Contents of this issue:
  • Metro Detroit charter school growing, moving

  • District, federal college enrollment stats differ

  • DPS students leave rather than relocate

  • Michigan science scores on NAEP above national average

  • Brighton teachers pay more for expensive MESSA

MADISON HEIGHTS, Mich. — Great Oaks Academy has to find a new home in anticipation of doubling its enrollment, according to The Macomb Daily.

The public charter school, with 300 students in kindergarten through sixth grade, expects to add another 300 students and expand to eighth grade by 2008, The Daily reported. The school purchased the former St. Mark's Catholic School in Warren and will open there in the fall. Great Oaks is chartered by Bay Mills Community College and run by National Heritage Academies of Grand Rapids.

The school has been occupying the former St. Vincent Ferrer school in Madison Heights for two years, according to The Daily. The move to a bigger facility will allow the public school to offer special education services, separate art and music rooms, a larger library and a gym, The Daily reported.

About 35 percent of the students live in Madison Heights, according to The Daily, while others live as many as 40 miles away. The new location is about five miles east, in Warren, from the previous location, and will mean a longer drive for some families.

"Sometimes we have to sacrifice some things to get a better education," Harrison Township resident Lisa Ip, whose son Victor attends the school, told The Daily.

The Macomb Daily, "Charter school to move from Madison Heights to Warren," May 18, 2006

Michigan Education Report, "State charter schools see enrollment increases," March 7, 2006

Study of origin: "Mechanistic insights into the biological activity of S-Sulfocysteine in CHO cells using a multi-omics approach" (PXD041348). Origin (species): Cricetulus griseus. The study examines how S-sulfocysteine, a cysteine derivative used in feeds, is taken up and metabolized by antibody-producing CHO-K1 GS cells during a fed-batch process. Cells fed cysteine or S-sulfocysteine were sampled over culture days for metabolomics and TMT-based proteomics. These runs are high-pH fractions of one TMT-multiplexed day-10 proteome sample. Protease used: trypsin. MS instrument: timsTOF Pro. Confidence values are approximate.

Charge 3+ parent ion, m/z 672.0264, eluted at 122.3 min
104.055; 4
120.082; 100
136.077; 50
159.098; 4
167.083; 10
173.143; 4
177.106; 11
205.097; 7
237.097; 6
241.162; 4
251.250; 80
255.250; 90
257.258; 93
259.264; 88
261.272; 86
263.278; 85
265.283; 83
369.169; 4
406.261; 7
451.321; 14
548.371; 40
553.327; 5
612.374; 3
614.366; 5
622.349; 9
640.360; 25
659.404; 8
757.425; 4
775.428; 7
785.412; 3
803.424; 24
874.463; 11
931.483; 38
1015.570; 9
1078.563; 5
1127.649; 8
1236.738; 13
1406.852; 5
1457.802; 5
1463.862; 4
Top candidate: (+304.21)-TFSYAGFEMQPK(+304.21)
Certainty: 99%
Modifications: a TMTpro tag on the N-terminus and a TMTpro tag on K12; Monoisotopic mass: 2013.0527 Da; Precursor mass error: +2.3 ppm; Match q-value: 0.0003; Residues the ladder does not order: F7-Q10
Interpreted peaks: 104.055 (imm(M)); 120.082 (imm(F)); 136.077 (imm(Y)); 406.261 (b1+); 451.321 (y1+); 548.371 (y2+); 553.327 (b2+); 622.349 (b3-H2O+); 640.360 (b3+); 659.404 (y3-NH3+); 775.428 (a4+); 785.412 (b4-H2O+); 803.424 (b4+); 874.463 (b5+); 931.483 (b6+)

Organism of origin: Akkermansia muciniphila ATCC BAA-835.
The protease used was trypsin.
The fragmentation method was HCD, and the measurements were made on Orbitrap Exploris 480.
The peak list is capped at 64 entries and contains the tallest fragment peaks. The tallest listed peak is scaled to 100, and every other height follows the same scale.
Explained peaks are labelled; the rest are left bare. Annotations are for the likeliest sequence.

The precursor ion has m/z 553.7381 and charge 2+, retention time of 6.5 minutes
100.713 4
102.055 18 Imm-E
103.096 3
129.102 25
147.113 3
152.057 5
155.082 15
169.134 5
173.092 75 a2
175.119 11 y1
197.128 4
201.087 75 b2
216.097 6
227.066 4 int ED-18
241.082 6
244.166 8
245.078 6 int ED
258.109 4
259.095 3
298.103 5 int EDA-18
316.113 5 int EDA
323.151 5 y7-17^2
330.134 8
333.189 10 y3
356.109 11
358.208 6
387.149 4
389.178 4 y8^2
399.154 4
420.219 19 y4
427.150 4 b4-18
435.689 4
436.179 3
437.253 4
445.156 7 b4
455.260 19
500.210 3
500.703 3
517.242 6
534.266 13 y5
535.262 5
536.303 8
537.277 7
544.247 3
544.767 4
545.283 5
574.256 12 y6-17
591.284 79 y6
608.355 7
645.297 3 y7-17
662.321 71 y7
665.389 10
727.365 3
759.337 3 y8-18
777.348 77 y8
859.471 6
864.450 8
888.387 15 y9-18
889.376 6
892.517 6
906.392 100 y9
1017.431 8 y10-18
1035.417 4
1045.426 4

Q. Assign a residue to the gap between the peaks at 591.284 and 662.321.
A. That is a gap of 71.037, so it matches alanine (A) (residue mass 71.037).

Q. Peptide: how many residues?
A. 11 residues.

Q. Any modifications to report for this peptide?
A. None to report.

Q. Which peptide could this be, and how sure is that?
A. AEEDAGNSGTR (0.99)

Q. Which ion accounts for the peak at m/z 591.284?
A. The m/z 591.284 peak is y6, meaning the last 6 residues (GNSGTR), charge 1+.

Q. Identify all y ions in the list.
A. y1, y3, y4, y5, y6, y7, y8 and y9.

Michigan Education Digest, "MEA loses lawsuit against public schools," March 7, 2006

KALAMAZOO, Mich. — The number of graduating seniors who go on to college may be much lower than the number high schools claim, according to the Kalamazoo Gazette.

The Gazette cites the National Center for Education Statistics, which reports that about two-thirds of high school graduates enroll in college, while many high schools boast that 80 percent or more of their graduates seek post-secondary degrees.

High schools in Kalamazoo, Comstock, Portage and Paw Paw, for example, say 80 to 90 percent of the class of 2006 plan on attending college, according to the Gazette. The difference can be caused by several things, including financial difficulties or other life changes, students saying they plan to enroll in community college who do not, and others who are accepted at four-year schools but do not go, the Gazette reported.

Tim Bartik, president of the Kalamazoo board of education and an economist at the W.E. Upjohn Institute for Employment Research, said the differences between the NCES numbers and the schools' figures is cause for concern.

"We're doing a lot to hold schools accountable to (Michigan Educational Assessment Program) results, but this is even more directly related to outcomes than the MEAP," Bartik told the Gazette.

Bartik added that vocational-education programs are required by law to follow up on graduates a year after graduation.

"If voc-tech can figure out a way to do it, you would think other people could," he told the Gazette.

Kalamazoo Gazette, "College-bound student numbers often inflated by school surveys," May 21, 2006

Mackinac Center for Public Policy, "The Parent Trap," July 1, 2005

Michigan Education Report, "K-Promise: A whole new environment for Kalamazoo," March 7, 2006

DETROIT — When Detroit Public Schools closed 29 schools last year, about 1,500 students left the district, rather than accept being assigned to a different building, according to The Detroit News.

Overall, 11,600 students left DPS between the fall of 2004 and the fall of 2005, The News reported. The district plans to close another seven schools this fall.

Almost half the students from Yost Academy, one of the schools DPS closed last year, left the district, according to The News. Yost was 40 years old and students there met federal testing standards, The News reported.